Spoken Wood Podcast No. 157

September 22, 2011

Today’s episode was written and recorded for us by Marc Spagnuolo of The Wood Whisperer. It’s titled “The Fine Art of Slowing Down” and was originally posted August 8, 2011.

Find more great posts like this, plus so much more, at Marc’s website www.thewoodwhisperer.com.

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Comments (4)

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  1. Jack says:

    I hate it when such common sense and rational information sounds ‘new’ gain 8P

  2. Neil says:

    I’m not sure the premise of “slowing down” is correct.

    Actually working wood is more about learning how to work the material, finding your strengths and figuring out an individual efficient routine which will “speed up” your building experience. If for instance you find you make a lot of case goods: dining and bedroom cabinets, you will find and preferr the perfect size bar clamp length that will “speed up” your efficiency, may I suggest a 30″ length cut at a big box store.

    With all due respect, as for moving a piece of furniture up to my second floor only to carry and possibly damage the piece to finish the finish will really slow you down. I also know better than to ask my better half if I can cut my finish with mineral spirits in the house. Yeah I may pull out wax, but cutting with liquid in the house is awfully dangerous without drop clothes,etc. For the hobbiest their is plenty of time for the shop to settle and the finish to cure in order to finish the job where it belongs, in the shop.

    To each his own I guess.

  3. Marc says:

    Neil, I’m afraid you might have missed the message of this post and focused a little too much on the title. You are confusing the concept of slowing down with “being inefficient”. I am certainly not promoting inefficiency. Instead, I am suggesting people slow down in the areas they typically rush. I don’t think anyone can argue with benefits of being more efficient.

    And since you touched on efficiency, that pertains to your second point. If someone has a small shop, its can be very inefficient to work around a finished piece while it cures. And leaving it in the shop while you move on to another project certainly risks damaging it. Now obviously if you have a large piece of furniture, common sense dictates that you are going to finish it in the shop and when it leaves, its not coming back. But for smaller pieces, this process makes a lot of sense and also allows you to move onto your next project without damaging the previous one.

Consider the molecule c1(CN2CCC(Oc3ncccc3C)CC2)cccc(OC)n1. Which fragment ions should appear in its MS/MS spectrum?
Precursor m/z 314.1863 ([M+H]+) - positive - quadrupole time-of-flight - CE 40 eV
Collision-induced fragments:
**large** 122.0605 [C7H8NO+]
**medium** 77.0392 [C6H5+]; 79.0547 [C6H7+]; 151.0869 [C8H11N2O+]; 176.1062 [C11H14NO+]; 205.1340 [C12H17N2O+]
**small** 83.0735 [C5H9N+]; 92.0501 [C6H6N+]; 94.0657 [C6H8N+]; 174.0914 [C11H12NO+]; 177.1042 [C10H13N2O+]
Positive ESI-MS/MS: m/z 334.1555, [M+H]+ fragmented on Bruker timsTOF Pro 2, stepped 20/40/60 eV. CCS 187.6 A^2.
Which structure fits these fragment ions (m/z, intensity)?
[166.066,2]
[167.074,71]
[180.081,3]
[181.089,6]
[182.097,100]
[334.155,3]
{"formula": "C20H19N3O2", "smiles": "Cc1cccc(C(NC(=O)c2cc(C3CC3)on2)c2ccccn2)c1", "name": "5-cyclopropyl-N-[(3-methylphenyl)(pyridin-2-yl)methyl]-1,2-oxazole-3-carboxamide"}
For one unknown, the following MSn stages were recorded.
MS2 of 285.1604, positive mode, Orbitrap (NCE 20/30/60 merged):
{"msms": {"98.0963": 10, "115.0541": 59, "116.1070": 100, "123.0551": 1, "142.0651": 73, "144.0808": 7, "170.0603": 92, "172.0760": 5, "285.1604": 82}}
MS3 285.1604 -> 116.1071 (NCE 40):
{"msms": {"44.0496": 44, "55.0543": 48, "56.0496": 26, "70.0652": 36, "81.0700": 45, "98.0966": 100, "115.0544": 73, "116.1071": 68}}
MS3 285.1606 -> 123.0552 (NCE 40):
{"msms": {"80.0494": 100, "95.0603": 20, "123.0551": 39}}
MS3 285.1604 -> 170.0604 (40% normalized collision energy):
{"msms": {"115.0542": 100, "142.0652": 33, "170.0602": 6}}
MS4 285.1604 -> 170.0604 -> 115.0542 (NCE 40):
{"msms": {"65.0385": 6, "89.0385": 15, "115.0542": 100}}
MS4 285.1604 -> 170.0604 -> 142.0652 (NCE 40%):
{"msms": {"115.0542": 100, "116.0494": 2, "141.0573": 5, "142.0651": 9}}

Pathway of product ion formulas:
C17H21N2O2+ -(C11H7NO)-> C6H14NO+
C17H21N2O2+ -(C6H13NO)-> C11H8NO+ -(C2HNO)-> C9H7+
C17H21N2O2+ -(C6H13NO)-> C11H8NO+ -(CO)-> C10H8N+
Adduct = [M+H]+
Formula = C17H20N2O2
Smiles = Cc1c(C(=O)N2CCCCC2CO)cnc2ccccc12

And I definitely should have clarified that if you mineral spirits is fine if you are smoothing the finish in the shop, but the other two liquids I mentioned (water and mineral oil) would be perfectly fine indoors.

  4. Neil says:

    Interesting……..I’m not a be slower or be faster worker but more about being “efficient” through the shop, which if you think about it has aspects of being quicker in some building tasks than others. So I see the where my focus went awry . I see it more as a learned approach.

    We’ll have to agree to disagree on moving the furniture, experience tells one that the less you move or distribute finished goods the better. I believe this gets back more to the role of the hobbyist, which brings me back to just letting the shop dust settle, the finish cure, and complete the piece as needed in the shop. I just can’t accept bringing a piece up the basement stairs only to bring it back down. I would think it’s rare that a hobbyist is in such a rush to need space immediately.

    Just as an add-in, those who do this for a living are working around white goods and finished goods all the time. If they are not, they are not making money. You learn not to bang the goods.

    You are right I have a different mind-set that conflicts.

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